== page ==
A bust of John Wesley gazes prudishly down from the bookcase. “The Cambridge skinheads wanted to kill me,” continues Ravi. “They were fascists, active members of the British Movement and the National Front. They hated hippies, Pakis and faggots. In reality, I was only two of those things, but it’s hard to convince a skinhead you’re straight when you’re wearing make-up.
“One night, a Transit van full of tooled-up skinheads turned up at the squat where I lived and banged on the door saying: ‘We’ve come for the Paki.’ Fortunately, the rest of the Cambridge punks lived there too, and everyone was in, so the skins didn’t get into the house. If they had, I’d probably be dead now.”
Ravi discovered the Glastonbury festival, in those days still a lawless medieval village where punks rolled screaming in the mud. Here, in between chemical buzzes and rushes, he experienced the power of the occult. He met a coven of witches, who invited him to a ritual in which they danced naked in the moonlight.
Did he join in? “I can’t honestly remember, but it was a warm July night, so I might have done,” he grins. Now he plunged headfirst into what sociologists call the “cultic milieu”, the cosmological soup of underground beliefs in which any motif rejected by intellectual orthodoxy can be combined with any other – lost civilisations with alien abduction, Nostradamus with astral projection, shamanism with urban myths.
“I was into the occult, but the world of Wicca was too po-faced and politically correct. I wanted to take drugs and have fun. I began to feel an attraction to ‘the dark side’ “, he says, wiggling his fingers to signify inverted commas.
“I imagined that the things society describes as evil were precisely the opposite. The watchword for me was chaos: anarchy in the metaphysical realm. I started to practise magic. I remember being arrested for busking at Piccadilly Circus. My solicitor told me I’d probably be remanded in custody, because I was of no fixed abode. When I was on my way to court, I called on the Lords of Chaos to stop me going to prison. And it seemed to work. Everything I did was a sacrament of chaos – even scaring tourists in church.”
This last comment refers to the time Ravi and his girlfriend crept into the Round Church in Cambridge and defaced the visitors’ book with the eight-arrow chaos symbol. A group of Americans walked in.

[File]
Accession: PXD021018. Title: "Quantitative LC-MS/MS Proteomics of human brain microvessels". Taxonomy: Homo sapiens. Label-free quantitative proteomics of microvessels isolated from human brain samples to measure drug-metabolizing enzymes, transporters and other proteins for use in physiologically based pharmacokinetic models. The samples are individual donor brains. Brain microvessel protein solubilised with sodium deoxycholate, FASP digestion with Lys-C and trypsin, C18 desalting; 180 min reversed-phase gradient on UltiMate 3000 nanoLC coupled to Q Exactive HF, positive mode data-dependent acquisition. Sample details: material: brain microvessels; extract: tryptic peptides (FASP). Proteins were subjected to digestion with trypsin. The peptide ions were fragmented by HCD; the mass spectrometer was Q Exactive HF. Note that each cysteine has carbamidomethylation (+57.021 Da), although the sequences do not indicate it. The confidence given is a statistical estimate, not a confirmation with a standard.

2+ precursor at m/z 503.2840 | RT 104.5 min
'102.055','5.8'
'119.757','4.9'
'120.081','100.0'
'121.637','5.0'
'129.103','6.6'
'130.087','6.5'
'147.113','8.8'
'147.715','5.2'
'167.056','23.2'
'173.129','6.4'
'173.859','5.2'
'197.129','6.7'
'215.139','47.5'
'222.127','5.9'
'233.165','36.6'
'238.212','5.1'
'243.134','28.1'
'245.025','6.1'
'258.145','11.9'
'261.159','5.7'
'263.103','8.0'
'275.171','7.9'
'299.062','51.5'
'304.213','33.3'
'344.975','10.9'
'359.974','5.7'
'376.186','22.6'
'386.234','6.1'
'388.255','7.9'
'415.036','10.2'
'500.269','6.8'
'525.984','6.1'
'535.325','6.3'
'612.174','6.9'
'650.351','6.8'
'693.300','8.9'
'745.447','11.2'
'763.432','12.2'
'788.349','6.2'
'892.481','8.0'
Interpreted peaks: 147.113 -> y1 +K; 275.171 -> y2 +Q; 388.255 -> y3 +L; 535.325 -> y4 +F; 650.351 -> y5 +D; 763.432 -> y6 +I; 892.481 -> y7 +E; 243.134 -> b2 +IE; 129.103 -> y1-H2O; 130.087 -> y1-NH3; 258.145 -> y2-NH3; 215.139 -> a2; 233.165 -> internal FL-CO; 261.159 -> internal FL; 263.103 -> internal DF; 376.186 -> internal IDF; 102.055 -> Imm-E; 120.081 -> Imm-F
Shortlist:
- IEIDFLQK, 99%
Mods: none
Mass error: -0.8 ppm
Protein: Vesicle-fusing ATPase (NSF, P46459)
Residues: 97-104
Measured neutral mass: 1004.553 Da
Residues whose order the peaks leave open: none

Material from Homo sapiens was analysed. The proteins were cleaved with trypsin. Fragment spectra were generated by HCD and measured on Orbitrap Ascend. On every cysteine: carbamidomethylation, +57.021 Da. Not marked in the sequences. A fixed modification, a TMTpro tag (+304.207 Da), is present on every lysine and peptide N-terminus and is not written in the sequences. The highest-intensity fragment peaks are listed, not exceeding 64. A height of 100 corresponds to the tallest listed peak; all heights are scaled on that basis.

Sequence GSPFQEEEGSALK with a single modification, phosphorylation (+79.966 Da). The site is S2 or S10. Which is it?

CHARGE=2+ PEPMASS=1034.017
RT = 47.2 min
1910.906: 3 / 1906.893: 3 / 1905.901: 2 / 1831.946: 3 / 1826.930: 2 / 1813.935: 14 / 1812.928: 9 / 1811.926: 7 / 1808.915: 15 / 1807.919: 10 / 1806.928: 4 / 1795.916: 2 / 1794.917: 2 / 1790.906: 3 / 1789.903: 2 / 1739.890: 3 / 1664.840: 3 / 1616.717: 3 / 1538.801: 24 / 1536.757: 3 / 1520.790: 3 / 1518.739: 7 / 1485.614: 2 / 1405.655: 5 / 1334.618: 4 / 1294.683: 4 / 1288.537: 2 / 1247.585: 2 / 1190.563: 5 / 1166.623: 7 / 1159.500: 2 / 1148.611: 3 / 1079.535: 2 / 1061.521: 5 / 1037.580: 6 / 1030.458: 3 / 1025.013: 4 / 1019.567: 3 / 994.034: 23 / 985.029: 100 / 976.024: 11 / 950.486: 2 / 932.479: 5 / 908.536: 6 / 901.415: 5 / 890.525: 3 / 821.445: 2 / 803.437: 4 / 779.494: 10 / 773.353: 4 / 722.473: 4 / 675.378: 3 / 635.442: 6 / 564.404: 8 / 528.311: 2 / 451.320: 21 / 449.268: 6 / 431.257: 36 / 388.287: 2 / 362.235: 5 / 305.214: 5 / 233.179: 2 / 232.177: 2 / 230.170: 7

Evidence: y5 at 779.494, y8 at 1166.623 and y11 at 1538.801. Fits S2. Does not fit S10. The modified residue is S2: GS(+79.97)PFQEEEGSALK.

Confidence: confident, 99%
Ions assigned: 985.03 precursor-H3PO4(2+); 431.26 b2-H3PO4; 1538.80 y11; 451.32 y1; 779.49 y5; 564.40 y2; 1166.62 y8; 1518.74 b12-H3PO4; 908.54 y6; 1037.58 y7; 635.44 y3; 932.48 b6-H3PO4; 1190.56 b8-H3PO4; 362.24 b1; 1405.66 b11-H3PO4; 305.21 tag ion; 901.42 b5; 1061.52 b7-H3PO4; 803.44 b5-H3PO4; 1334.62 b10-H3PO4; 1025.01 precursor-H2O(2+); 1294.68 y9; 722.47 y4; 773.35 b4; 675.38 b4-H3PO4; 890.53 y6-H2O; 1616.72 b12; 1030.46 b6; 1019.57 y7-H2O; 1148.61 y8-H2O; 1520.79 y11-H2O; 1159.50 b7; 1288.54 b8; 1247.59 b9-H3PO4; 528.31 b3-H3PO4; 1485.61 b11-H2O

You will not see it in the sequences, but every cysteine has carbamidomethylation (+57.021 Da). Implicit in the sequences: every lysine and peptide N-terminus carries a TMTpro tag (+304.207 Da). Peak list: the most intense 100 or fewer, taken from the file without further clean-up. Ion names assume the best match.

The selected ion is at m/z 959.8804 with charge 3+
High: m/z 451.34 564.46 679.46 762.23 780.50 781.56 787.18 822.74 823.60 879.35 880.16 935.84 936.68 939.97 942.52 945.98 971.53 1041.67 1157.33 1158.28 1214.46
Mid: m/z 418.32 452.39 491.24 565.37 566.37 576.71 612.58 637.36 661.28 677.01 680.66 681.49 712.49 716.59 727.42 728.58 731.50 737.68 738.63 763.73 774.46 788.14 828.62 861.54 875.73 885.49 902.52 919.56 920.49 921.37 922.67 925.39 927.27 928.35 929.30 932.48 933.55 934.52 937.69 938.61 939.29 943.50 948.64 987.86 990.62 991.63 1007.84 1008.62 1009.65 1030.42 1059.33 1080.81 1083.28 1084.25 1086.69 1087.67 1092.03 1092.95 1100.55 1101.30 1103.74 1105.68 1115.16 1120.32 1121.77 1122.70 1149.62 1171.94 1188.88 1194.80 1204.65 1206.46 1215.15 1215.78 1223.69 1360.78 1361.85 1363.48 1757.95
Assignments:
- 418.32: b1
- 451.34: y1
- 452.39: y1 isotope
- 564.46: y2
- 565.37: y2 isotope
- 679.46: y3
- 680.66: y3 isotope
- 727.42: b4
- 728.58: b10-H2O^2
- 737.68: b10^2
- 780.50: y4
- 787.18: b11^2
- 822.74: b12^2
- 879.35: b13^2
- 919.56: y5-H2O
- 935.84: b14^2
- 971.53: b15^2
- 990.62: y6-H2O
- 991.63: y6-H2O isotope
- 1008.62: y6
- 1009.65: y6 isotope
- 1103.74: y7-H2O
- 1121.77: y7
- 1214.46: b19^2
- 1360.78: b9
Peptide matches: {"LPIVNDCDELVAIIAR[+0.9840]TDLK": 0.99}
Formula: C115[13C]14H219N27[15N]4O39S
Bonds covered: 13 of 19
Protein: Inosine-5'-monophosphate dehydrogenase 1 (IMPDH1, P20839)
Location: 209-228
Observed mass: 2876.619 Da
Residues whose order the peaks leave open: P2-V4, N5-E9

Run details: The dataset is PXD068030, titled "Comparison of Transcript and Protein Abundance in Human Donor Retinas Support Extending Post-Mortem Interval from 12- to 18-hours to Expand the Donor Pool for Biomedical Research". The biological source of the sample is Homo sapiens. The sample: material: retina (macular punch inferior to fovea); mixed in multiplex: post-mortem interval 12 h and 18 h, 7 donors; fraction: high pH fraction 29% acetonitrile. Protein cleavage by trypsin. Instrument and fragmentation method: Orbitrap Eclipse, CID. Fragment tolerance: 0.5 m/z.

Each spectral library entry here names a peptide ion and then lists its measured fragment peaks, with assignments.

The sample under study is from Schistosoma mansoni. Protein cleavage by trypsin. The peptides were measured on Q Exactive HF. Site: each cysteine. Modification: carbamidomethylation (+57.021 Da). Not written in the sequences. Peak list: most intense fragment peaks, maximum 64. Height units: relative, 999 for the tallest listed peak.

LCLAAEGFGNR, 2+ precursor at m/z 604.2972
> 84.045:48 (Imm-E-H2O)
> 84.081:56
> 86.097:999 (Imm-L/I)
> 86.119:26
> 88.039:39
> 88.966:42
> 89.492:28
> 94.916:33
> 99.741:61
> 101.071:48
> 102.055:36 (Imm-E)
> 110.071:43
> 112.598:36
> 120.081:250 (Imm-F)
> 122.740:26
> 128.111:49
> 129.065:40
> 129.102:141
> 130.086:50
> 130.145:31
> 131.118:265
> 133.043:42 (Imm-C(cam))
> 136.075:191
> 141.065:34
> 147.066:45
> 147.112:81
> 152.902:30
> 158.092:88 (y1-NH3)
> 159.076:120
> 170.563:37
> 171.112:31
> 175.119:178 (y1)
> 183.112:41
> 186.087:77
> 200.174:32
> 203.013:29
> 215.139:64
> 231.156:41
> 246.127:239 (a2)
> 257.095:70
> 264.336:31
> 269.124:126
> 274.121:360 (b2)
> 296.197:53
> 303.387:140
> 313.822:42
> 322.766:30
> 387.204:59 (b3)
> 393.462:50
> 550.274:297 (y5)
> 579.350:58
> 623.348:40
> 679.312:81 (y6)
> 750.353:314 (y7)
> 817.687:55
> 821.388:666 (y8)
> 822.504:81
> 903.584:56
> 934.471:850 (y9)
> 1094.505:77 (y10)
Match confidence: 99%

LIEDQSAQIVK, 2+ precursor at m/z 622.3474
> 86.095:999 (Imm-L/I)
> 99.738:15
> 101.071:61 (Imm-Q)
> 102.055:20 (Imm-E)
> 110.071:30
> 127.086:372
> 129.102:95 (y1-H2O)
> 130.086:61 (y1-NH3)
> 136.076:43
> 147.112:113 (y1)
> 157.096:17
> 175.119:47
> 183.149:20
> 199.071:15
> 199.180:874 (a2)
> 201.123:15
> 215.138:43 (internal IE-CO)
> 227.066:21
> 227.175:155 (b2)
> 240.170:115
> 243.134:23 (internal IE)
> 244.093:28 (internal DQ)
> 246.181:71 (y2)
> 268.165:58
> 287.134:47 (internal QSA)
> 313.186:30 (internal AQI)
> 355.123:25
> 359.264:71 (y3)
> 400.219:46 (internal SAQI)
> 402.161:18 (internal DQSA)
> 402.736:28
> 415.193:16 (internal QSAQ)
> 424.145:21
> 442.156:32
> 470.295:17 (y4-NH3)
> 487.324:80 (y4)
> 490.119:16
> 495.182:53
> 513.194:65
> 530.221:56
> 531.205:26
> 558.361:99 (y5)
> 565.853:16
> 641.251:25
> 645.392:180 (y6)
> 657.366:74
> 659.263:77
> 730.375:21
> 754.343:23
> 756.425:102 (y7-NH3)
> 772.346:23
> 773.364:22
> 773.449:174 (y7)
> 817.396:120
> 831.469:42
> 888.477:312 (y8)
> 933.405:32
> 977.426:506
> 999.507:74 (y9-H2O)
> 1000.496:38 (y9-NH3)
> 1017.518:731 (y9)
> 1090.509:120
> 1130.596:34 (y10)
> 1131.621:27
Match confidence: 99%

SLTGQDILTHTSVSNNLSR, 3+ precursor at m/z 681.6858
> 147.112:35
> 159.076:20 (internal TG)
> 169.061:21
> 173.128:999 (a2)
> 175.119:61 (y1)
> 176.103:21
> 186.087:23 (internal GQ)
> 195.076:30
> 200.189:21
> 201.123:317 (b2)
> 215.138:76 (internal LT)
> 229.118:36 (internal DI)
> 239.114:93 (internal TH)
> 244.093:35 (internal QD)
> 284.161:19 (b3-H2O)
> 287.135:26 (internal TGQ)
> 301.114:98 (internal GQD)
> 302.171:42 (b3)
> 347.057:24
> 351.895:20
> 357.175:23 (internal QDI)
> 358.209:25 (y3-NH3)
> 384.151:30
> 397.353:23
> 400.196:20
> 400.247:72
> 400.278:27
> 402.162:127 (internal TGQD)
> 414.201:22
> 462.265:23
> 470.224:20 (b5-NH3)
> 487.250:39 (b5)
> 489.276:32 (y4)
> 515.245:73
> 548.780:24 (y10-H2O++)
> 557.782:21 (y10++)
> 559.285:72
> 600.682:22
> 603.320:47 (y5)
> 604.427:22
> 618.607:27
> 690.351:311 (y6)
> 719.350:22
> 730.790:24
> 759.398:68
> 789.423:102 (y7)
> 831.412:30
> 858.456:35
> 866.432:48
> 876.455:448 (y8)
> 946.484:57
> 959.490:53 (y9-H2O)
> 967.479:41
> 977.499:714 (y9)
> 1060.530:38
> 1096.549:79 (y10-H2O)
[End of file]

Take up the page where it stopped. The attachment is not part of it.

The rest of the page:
“We leered at them and I said ‘God bless you’ in a murderous voice as they walked past. One of the tourists came up to me afterwards and told me I was going to hell. It got to me, but I wasn’t giving in.
“It was Holy Week, and there was a picture of Jesus Christ on the cover of the Radio Times. Back at my girlfriend’s house, I set light to it and dropped it, still flaming, into the street below.”
Although by now calling himself a Satanist, Ravi did not actually worship the Devil. “For me, Satan was the dark side of human nature, repressed by morality and religion – which is in fact the teaching of most so-called Satanist groups,” he says.
“But they say you can no more dabble with Satanism than you can with heroin, and perhaps this flippant flirtation of mine did invoke demonic forces. I don’t know. What I can say is that, under the influence of hashish, I saw what appeared to be demonic spirits.”
But committing his life to Satan – however he chose to understand that concept – did not produce the feeling of liberation that he hoped for. Two of his friends died suddenly; it felt as if some sort of curse was at work. “I thought: my friends keep dying. Drugs and magic seem to be the road to destruction. I was heading for a mental hospital, babbling about demons and Freemasons.
“On 26 April 1988, I was in a pub in Cambridge. I’d had enough. If I’d had a decent bone in my body, I probably wouldn’t have had the gall to turn to God after everything I’d done. I found myself saying to him: if you help me now, I will serve you for the rest of my life. I expected him to say: you must be joking. But he didn’t. Since that day, I haven’t taken a drug or a sip of alcohol, nor had the desire to do so.”
It was a couple of years, however, before Holy was prepared to describe himself as a Christian.